Tim Keller had a large role in Kati and I leaving our previous ministry (which we really loved) and coming to LA. Back in the fall of 2010, Tim Keller had a rather intimate meet-and-greet in LA where he simply shared about the need for pastors and leaders to commit to the 11th most populous global metro area and one of the most influential cities in the world–Los Angeles. After he spoke there was a Q&A time and I had the chance to ask the last question regarding Keller’s point that church renewal always happens in the city center first. My question was, “In LA, where is the center of the city?” But just as I was about to ask Keller this important question, his handlers swept him away! (actually his assistant simply didn’t want him to be overwhelmed with another question so they ended the Q&A time and left me hanging).
But after the crowd started to disperse, Keller came to me and Kati personally and said, “I’m so sorry about that! I hate that you didn’t get to ask your question. What was it?” And for the next 20 minutes I got to talk with Tim Keller about the importance of church planting and church renewal happening throughout the entire city of LA and in churches and ministries of all shapes and sizes. Keller said, “LA has not one center but probably dozens. You need to do church-planting and church renewal in every neighborhood in LA.” We talked about a lot more stuff and he was so gracious to give us 20 minutes of his time back in 2010. Kati and I never forgot that conversation and it was a pivotal moment for us to begin praying about an opportunity to come to LA to do participate in church renewal and church planting in downtown.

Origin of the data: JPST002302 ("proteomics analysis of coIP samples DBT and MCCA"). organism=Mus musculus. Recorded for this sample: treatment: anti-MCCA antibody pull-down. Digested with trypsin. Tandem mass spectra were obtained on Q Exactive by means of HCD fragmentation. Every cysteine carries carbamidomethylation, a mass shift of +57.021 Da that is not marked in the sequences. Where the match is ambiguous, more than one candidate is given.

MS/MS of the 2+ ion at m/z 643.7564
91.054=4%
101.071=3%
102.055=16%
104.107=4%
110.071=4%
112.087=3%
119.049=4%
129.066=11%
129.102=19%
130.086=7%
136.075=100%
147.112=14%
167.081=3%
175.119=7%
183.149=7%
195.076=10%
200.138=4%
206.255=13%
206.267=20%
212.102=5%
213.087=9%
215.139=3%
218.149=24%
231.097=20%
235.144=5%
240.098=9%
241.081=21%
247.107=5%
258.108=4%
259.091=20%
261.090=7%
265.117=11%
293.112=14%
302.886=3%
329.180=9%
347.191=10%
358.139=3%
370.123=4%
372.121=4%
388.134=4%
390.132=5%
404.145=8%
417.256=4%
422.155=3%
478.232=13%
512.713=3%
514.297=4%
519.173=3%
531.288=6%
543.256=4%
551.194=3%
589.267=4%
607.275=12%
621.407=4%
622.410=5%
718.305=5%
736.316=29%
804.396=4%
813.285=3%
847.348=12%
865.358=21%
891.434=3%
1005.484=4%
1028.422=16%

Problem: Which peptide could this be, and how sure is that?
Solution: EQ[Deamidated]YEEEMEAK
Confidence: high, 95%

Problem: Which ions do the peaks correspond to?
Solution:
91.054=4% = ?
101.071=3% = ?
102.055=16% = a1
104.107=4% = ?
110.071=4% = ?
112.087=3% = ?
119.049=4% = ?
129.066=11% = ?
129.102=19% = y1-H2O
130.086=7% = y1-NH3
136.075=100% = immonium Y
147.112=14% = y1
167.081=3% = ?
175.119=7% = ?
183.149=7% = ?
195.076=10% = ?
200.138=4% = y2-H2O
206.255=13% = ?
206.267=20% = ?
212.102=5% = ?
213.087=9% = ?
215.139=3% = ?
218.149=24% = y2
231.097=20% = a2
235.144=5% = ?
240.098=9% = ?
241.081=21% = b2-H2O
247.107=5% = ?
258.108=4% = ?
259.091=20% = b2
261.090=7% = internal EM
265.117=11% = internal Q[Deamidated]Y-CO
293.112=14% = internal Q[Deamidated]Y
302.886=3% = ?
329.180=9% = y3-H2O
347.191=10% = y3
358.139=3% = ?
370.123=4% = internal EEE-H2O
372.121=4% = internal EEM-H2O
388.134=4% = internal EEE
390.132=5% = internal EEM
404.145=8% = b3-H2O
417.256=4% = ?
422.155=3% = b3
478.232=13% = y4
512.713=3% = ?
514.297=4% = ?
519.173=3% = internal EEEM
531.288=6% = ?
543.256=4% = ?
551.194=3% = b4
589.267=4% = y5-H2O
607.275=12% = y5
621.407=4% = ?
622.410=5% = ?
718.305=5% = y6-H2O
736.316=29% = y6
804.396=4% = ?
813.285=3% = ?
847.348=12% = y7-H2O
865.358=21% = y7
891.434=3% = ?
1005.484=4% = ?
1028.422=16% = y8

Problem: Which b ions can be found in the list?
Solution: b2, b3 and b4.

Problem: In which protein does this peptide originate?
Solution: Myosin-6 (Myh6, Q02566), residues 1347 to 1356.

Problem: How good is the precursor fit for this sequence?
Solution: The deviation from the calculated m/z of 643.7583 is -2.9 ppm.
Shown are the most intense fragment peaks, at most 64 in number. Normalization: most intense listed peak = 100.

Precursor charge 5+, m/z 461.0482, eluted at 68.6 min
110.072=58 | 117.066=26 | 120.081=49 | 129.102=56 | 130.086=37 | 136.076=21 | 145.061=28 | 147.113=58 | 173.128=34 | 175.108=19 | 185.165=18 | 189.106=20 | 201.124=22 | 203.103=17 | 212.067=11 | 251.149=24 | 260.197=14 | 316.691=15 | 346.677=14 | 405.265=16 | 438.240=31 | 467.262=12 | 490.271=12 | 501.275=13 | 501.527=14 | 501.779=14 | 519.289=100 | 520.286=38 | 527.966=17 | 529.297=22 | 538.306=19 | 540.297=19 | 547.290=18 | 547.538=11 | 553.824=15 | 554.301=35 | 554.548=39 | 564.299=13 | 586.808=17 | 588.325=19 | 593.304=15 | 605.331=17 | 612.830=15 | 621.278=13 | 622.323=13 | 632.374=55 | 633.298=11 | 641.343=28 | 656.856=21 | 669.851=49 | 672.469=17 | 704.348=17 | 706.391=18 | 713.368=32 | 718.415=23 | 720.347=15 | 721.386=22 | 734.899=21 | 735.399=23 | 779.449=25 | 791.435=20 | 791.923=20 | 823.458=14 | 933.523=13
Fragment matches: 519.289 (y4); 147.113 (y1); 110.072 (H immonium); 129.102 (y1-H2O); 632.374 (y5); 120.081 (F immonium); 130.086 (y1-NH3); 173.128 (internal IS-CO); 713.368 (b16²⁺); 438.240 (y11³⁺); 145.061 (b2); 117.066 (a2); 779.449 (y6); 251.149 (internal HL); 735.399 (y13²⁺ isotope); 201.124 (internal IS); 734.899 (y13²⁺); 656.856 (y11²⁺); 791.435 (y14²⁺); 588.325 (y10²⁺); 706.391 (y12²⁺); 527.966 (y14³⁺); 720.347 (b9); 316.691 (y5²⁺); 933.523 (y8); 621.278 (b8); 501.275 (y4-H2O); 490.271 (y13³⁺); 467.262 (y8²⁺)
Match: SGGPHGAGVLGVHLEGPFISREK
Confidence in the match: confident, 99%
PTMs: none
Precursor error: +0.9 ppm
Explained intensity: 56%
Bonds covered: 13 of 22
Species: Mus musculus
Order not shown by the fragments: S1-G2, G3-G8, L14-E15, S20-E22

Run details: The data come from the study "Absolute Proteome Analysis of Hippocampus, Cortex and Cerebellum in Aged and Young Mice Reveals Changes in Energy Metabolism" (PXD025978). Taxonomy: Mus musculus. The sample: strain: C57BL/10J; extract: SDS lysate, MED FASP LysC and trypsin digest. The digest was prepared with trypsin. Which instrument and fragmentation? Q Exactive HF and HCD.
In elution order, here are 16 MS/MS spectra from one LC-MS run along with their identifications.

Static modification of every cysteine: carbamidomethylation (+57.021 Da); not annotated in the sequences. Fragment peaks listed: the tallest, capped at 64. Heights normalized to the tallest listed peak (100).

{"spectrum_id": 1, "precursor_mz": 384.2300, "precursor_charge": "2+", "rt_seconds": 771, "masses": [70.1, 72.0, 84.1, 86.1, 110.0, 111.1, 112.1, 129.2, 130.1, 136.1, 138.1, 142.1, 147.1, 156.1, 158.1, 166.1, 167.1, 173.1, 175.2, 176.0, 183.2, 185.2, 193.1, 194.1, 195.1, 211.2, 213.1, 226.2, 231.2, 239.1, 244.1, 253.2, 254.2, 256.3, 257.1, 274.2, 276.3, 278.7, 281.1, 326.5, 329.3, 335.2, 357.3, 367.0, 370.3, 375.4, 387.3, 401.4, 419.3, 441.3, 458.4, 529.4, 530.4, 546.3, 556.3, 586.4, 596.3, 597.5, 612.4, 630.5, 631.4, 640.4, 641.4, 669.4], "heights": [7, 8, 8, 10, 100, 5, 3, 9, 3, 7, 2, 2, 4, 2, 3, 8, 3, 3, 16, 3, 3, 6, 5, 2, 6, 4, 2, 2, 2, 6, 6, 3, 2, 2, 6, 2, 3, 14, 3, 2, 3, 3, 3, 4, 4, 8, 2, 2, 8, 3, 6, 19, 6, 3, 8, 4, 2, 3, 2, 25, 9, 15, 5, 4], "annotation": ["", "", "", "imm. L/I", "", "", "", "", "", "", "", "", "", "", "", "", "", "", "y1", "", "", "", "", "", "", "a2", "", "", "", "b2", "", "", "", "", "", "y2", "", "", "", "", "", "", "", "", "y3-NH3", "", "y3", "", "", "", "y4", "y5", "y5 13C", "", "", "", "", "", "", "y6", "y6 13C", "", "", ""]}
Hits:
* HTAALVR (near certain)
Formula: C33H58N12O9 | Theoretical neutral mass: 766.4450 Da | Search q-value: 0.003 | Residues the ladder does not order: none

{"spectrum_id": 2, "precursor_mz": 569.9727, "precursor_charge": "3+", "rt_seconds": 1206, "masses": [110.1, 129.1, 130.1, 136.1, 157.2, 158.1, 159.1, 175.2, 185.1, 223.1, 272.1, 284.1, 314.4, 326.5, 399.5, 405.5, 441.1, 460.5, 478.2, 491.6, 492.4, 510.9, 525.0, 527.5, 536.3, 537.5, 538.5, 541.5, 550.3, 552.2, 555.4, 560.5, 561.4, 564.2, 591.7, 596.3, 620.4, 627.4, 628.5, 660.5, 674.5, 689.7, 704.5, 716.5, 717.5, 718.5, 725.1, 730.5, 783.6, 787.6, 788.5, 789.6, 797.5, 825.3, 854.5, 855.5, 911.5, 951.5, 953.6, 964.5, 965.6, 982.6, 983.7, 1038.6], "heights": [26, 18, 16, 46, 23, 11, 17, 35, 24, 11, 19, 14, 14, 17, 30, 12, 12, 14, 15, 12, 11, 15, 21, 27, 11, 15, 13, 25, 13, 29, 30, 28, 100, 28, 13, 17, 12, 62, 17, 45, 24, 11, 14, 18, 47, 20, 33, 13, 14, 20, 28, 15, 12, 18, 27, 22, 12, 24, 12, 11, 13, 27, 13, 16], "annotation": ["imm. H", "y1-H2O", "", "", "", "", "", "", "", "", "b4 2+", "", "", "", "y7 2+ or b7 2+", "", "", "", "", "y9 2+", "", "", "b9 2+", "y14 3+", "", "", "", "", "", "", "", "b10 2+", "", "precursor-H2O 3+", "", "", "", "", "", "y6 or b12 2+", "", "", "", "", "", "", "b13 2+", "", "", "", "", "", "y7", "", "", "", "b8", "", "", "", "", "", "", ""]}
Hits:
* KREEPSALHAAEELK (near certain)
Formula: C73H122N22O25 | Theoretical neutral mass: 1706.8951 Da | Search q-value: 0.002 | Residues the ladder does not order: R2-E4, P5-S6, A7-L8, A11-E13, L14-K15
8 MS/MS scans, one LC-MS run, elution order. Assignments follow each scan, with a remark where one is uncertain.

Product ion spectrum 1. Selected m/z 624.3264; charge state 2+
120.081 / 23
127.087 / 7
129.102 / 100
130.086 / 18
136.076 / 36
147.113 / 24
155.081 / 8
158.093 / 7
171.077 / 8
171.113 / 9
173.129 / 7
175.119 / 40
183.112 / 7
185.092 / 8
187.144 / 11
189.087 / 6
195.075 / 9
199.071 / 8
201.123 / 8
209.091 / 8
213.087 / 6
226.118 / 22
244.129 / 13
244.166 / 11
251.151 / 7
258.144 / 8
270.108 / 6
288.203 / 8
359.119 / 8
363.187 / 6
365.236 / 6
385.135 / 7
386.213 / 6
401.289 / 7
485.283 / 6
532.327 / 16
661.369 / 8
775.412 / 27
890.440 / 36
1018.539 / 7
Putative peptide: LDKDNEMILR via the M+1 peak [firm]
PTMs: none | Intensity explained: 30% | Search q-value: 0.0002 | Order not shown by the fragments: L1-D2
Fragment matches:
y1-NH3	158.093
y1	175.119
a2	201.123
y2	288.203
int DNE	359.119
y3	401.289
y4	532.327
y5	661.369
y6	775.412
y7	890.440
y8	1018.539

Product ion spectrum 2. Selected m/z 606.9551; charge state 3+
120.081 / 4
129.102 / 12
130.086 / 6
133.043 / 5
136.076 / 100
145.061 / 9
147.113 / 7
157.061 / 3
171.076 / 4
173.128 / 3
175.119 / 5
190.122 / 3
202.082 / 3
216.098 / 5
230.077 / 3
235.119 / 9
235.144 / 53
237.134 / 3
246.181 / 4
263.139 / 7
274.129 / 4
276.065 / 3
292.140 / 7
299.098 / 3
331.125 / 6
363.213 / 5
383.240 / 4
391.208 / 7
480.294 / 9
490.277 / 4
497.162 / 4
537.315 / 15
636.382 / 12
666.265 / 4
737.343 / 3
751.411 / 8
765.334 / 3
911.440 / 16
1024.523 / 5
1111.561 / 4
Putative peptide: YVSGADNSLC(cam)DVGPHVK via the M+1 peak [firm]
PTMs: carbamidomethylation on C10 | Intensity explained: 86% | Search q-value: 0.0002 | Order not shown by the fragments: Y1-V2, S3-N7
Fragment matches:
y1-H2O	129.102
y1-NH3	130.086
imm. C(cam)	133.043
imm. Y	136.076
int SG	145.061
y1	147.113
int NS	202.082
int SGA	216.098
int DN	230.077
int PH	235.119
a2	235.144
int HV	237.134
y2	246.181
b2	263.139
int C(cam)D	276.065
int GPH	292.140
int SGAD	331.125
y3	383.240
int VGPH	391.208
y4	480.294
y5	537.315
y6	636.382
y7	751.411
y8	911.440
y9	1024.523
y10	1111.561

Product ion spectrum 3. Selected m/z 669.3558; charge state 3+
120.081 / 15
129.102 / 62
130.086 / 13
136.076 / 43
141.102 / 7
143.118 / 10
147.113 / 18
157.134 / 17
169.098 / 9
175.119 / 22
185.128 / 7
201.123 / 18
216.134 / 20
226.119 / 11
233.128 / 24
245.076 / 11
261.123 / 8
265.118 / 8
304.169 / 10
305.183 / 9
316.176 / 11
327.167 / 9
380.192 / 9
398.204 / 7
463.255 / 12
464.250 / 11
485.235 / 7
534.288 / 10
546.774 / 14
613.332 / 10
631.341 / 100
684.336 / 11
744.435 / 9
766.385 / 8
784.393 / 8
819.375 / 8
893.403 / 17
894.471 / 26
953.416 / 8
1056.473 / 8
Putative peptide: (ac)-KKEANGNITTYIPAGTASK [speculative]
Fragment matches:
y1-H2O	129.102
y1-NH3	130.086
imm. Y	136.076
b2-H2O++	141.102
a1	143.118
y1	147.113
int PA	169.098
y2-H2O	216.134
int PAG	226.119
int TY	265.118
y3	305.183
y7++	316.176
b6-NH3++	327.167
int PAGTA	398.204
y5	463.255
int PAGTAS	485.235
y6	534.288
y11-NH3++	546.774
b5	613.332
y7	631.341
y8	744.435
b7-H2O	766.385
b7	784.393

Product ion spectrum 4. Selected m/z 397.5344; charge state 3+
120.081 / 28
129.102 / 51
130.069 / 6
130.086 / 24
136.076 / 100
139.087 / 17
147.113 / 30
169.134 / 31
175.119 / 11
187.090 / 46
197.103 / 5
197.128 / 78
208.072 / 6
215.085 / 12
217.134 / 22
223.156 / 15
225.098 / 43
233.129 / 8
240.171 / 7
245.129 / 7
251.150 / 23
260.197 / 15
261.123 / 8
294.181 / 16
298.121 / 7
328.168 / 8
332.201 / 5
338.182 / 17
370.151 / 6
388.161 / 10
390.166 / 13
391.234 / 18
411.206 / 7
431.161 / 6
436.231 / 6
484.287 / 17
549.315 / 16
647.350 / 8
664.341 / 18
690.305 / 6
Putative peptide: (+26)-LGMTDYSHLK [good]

So I’m hoping you’ll come and hear Tim Keller live on Saturday February 28th at 7PM after the dinner or join me for the whole conference (Feb.26-28). You won’t regret it and maybe the Spirit will convict you as well about joining God in blessing the city!
You can RSVP here for the 5:30PM dinner and Azusa Street discussion (free): http://unionchurchla.celebrations.com/TogetherLaDinner
Register here for the Saturday night Tim Keller speaking event after dinner discussion (free) event: http://togetherla2015saturday.splashthat.com/
And here for the conference and workshops with Tim Keller Thursday – Saturday (use TLA30 for a discount): http://togetherla2015.splashthat.com/
Paul’s charge to welcome others